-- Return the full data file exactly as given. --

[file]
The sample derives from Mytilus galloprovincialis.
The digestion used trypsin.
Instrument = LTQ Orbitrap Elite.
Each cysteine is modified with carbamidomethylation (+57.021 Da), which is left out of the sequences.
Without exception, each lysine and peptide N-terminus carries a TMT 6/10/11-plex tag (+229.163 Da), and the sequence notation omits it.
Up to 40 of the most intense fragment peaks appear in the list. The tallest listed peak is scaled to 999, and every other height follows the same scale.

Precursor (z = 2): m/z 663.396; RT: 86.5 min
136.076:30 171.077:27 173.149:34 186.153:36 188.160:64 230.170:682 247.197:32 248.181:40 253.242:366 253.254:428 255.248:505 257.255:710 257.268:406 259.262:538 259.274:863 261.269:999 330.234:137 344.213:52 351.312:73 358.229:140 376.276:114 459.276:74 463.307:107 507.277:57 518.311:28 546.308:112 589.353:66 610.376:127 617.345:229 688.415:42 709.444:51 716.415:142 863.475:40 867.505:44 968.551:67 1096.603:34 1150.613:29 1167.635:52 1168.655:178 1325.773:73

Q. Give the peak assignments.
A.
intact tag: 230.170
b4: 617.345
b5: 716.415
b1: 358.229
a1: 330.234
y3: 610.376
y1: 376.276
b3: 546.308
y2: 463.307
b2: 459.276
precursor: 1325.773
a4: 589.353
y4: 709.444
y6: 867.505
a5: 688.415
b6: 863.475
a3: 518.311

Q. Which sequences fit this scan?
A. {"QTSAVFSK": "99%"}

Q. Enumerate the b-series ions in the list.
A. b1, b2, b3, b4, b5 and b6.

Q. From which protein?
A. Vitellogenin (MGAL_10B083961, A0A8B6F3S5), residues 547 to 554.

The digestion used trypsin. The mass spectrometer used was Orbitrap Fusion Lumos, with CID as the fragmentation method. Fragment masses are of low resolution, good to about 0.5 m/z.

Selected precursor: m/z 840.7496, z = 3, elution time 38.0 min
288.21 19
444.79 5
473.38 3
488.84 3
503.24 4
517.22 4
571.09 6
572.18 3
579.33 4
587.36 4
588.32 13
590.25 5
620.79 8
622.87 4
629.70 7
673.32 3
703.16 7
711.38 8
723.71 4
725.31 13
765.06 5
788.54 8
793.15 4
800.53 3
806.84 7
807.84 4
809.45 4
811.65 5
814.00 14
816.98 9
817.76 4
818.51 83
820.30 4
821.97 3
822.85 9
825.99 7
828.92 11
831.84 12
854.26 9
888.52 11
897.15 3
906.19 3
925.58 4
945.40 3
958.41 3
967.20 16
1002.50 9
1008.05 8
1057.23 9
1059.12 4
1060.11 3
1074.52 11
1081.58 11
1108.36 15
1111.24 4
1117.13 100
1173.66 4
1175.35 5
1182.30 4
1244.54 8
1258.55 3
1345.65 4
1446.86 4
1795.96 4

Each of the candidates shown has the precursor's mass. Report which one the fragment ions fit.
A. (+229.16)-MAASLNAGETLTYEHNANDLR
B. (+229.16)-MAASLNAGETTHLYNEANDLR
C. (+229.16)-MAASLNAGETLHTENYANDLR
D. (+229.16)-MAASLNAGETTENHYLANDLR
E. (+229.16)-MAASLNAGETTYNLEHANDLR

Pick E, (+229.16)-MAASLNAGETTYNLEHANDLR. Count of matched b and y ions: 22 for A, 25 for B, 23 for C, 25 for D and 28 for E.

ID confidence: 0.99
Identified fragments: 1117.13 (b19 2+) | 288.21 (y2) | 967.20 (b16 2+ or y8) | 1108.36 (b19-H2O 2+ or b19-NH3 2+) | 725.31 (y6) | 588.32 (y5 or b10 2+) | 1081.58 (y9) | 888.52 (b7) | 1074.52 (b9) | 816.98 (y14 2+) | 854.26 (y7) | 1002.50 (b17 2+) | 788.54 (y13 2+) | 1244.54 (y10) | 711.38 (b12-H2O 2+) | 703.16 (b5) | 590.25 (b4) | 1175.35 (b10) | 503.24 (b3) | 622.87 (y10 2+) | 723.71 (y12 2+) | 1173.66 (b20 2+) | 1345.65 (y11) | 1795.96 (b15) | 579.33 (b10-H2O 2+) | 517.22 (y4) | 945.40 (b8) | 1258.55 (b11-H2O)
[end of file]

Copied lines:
The sample derives from Mytilus galloprovincialis.
The digestion used trypsin.
Instrument = LTQ Orbitrap Elite.
Each cysteine is modified with carbamidomethylation (+57.021 Da), which is left out of the sequences.
Without exception, each lysine and peptide N-terminus carries a TMT 6/10/11-plex tag (+229.163 Da), and the sequence notation omits it.
Up to 40 of the most intense fragment peaks appear in the list. The tallest listed peak is scaled to 999, and every other height follows the same scale.

Precursor (z = 2): m/z 663.396; RT: 86.5 min
136.076:30 171.077:27 173.149:34 186.153:36 188.160:64 230.170:682 247.197:32 248.181:40 253.242:366 253.254:428 255.248:505 257.255:710 257.268:406 259.262:538 259.274:863 261.269:999 330.234:137 344.213:52 351.312:73 358.229:140 376.276:114 459.276:74 463.307:107 507.277:57 518.311:28 546.308:112 589.353:66 610.376:127 617.345:229 688.415:42 709.444:51 716.415:142 863.475:40 867.505:44 968.551:67 1096.603:34 1150.613:29 1167.635:52 1168.655:178 1325.773:73

Q. Give the peak assignments.
A.
intact tag: 230.170
b4: 617.345
b5: 716.415
b1: 358.229
a1: 330.234
y3: 610.376
y1: 376.276
b3: 546.308
y2: 463.307
b2: 459.276
precursor: 1325.773
a4: 589.353
y4: 709.444
y6: 867.505
a5: 688.415
b6: 863.475
a3: 518.311

Q. Which sequences fit this scan?
A. {"QTSAVFSK": "99%"}

Q. Enumerate the b-series ions in the list.
A. b1, b2, b3, b4, b5 and b6.

Q. From which protein?
A. Vitellogenin (MGAL_10B083961, A0A8B6F3S5), residues 547 to 554.

The digestion used trypsin. The mass spectrometer used was Orbitrap Fusion Lumos, with CID as the fragmentation method. Fragment masses are of low resolution, good to about 0.5 m/z.

Selected precursor: m/z 840.7496, z = 3, elution time 38.0 min
288.21 19
444.79 5
473.38 3
488.84 3
503.24 4
517.22 4
571.09 6
572.18 3
579.33 4
587.36 4
588.32 13
590.25 5
620.79 8
622.87 4
629.70 7
673.32 3
703.16 7
711.38 8
723.71 4
725.31 13
765.06 5
788.54 8
793.15 4
800.53 3
806.84 7
807.84 4
809.45 4
811.65 5
814.00 14
816.98 9
817.76 4
818.51 83
820.30 4
821.97 3
822.85 9
825.99 7
828.92 11
831.84 12
854.26 9
888.52 11
897.15 3
906.19 3
925.58 4
945.40 3
958.41 3
967.20 16
1002.50 9
1008.05 8
1057.23 9
1059.12 4
1060.11 3
1074.52 11
1081.58 11
1108.36 15
1111.24 4
1117.13 100
1173.66 4
1175.35 5
1182.30 4
1244.54 8
1258.55 3
1345.65 4
1446.86 4
1795.96 4

Each of the candidates shown has the precursor's mass. Report which one the fragment ions fit.
A. (+229.16)-MAASLNAGETLTYEHNANDLR
B. (+229.16)-MAASLNAGETTHLYNEANDLR
C. (+229.16)-MAASLNAGETLHTENYANDLR
D. (+229.16)-MAASLNAGETTENHYLANDLR
E. (+229.16)-MAASLNAGETTYNLEHANDLR

Pick E, (+229.16)-MAASLNAGETTYNLEHANDLR. Count of matched b and y ions: 22 for A, 25 for B, 23 for C, 25 for D and 28 for E.

ID confidence: 0.99
Identified fragments: 1117.13 (b19 2+) | 288.21 (y2) | 967.20 (b16 2+ or y8) | 1108.36 (b19-H2O 2+ or b19-NH3 2+) | 725.31 (y6) | 588.32 (y5 or b10 2+) | 1081.58 (y9) | 888.52 (b7) | 1074.52 (b9) | 816.98 (y14 2+) | 854.26 (y7) | 1002.50 (b17 2+) | 788.54 (y13 2+) | 1244.54 (y10) | 711.38 (b12-H2O 2+) | 703.16 (b5) | 590.25 (b4) | 1175.35 (b10) | 503.24 (b3) | 622.87 (y10 2+) | 723.71 (y12 2+) | 1173.66 (b20 2+) | 1345.65 (y11) | 1795.96 (b15) | 579.33 (b10-H2O 2+) | 517.22 (y4) | 945.40 (b8) | 1258.55 (b11-H2O)